Almost half of Philadelphia voters might be banned from presidential election
Data obtained by the Philadelphia City Paper found that 1,636,168 PA voters might not have valid IDs to partake in the 2012 presidential election.
The new law requires voters to show an ID issued by the Pennsylvania Department of Transportation, which includes licenses, driver’s permits and state IDs. While the exact number of voters who lack the proper identification to vote is impossible to determine, the number is higher than 9 per cent in PA and 18 per cent in Philadelphia – numbers that the Pennsylvania Secretary of State announced in July. Initially, the state claimed that only 1 per cent lacked valid ID.
“The reality is that thousands more Philadelphians will be impacted by the voter ID law than was originally maintained by the State Department,”said Ellen Kalplan of the Committee of Seventy, which is working towards equipping citizens with valid IDs.“Even taking the lowest possible number, it’s a huge hurdle to overcome.”
Some voters may have inactive PennDOT IDs, or have federal or student identification cards that the state now considers insufficient.
Regardless of whether or not they have registered to vote, Pennsylvanians whose licenses have been expired for one year will be ineligible to cast their ballots.
Although state lawmakers claim that the new law would help prevent voter fraud and keep non-citizens from voting, recent court filings show that the state has not investigated or prosecuted a single vote fraud case.
Former President Bill Clinton expressed outrage regarding what he calls vote suppression efforts.
“There has never been in my lifetime, since we got rid of the poll tax and all the Jim Crow burdens on voting, the determined effort to limit the franchise that we see today,”he said at a Campus Progress conference in Washington.
Pennsylvania is now facing trial for the controversial voter identification law. Civil and voting rights groups claim that the law discriminates against minority voters, who are less likely to have a valid ID. As a result, the 2012 election could be severely affected by leaving out the votes of such a large percentage of Pennsylvanians.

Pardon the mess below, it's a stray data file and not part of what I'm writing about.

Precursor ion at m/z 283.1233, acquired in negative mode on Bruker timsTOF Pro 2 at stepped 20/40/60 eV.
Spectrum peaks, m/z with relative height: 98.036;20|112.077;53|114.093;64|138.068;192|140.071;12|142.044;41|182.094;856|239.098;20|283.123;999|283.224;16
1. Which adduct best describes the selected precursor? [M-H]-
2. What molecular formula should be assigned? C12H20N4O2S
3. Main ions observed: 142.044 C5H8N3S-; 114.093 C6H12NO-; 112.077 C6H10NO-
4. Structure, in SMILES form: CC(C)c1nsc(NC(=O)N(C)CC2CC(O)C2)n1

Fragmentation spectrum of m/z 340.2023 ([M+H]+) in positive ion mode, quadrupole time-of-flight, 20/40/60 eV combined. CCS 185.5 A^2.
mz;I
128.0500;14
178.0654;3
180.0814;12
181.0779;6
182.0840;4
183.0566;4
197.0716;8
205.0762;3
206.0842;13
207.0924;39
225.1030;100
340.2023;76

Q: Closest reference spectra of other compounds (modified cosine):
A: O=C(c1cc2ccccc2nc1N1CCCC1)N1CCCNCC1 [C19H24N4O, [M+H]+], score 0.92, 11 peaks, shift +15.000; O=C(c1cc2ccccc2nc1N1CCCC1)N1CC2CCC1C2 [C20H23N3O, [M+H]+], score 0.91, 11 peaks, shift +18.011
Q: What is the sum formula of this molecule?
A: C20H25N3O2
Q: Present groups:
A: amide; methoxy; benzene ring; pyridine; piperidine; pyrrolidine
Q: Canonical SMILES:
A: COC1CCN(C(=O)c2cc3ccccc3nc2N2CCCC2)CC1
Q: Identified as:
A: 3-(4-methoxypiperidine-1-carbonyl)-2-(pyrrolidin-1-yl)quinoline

The state’s law is also under investigation by the US Justice Department, which is analyzing Pennsylvania data to see if those lacking ID are disproportionately African-American or Hispanic.
But the state’s constitution says all elections should be free and equal, and preventing just one person from voting would violate the constitution.
Attending Wednesday’s court session was Vivian Applewhite, 92, of Philadelphia. The woman is a regular voter, but does not have a valid photo ID. She was adopted and does not have a birth certificate. She has never had a driver’s license. Four years ago, her purse was stolen with her only copy of her Social Security card. If this law is upheld, Applewhite will be denied her right to vote for the first time since she first voted in 1960.
The federal government is investigating the state to determine if the law violates the Voting Rights Act, passed in 1965 to prohibit rules that make it more difficult for minorities to vote.
Of registered PA voters, 98 per cent believe they have a sufficient ID to vote, and only 35 per cent are aware of the new law. If the law is not deemed unconstitutional or in violation of the Voting Rights Act, more than 1.6 million Pennsylvanians may be shocked to find themselves turned away from voting booths on election day.